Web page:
Further on, there was a little exhibition room showcasing sketches and pieces by Adolph Menzel. The first two, presented as a pair, are done with pastels. I was immediately drawn to them, with pastel being my own favorite medium. The draping of the dresses and fabrics is , while also conveying texture, is amazing. The next one, of a suit of armor, also includes an amazing amount of detail. And the curving lines on the back plate reminded me of the elven suits of armor in The Lord of the Rings movies.
Speaking of Lord of the Rings, this statue looks like an early prototype of one of the Ents!
Moving on, there was a beautiful duo of sea-bound paintings by Max Klinger. The top one depicts Triton and the Naiads, while the bottom one is Venus. I love the sea blues and greens contrasting with the flat sky.
After a few more rooms we had made it to the end of the first floor. Looking out, you could see the Cathedral, and looking up, you could see a beautifully painted dome.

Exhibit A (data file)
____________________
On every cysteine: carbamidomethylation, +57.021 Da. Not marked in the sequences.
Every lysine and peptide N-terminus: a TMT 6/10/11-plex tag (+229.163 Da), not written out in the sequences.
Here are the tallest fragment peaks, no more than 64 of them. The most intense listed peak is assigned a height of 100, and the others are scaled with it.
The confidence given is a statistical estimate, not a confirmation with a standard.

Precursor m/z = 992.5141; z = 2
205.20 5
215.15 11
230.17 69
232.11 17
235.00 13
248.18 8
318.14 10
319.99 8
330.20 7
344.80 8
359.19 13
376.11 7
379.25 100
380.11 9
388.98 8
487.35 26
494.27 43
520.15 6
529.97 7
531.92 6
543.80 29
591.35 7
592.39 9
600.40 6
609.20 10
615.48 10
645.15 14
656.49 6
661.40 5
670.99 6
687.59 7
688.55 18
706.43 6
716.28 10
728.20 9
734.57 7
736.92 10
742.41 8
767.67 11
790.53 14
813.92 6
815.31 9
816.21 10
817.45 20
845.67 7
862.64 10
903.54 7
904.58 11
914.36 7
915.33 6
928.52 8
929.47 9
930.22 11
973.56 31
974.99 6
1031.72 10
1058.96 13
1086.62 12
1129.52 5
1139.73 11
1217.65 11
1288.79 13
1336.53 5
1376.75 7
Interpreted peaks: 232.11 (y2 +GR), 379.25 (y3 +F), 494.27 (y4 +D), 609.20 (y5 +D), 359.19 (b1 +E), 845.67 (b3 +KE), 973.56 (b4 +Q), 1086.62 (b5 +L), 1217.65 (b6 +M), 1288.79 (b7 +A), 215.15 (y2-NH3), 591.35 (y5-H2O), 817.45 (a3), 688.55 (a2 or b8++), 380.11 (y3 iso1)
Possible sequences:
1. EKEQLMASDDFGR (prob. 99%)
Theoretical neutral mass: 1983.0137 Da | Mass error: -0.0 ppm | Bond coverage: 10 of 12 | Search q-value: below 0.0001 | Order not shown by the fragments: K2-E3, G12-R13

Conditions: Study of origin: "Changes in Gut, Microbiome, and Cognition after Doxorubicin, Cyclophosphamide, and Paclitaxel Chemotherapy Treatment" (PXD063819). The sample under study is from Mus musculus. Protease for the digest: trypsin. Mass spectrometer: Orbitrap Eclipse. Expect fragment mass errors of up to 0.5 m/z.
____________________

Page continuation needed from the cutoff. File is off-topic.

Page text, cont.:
This next painting, by Carl Spitzweg, was very unique. First, the long vertical shape with a low-set horizon line is a bold choice. Next, the slightly flat and yellowed color tones make it look like an old color photograph. I really liked it, especially the detail of the skyline in the background.
And then we entered into more of an Impressionist realm, starting with the Nollendorfplatz by Night, by Lesser Ury. Impressionist strokes lend themselves well here to the drippy, rainy atmosphere, but the best part is the light stretching out from the car headlights.
And lastly, there were some very nice landscapes throughout the museum. The clouds in all three of these are very well done. Each include a slightly pinkish hue, enhancing the feel of sunset, without actually portraying a cliche setting sun. Overall, the museum wasn't exactly what we were expecting, but as usual, we found some special surprises and new artists to watch for.
(photos by e.hunt)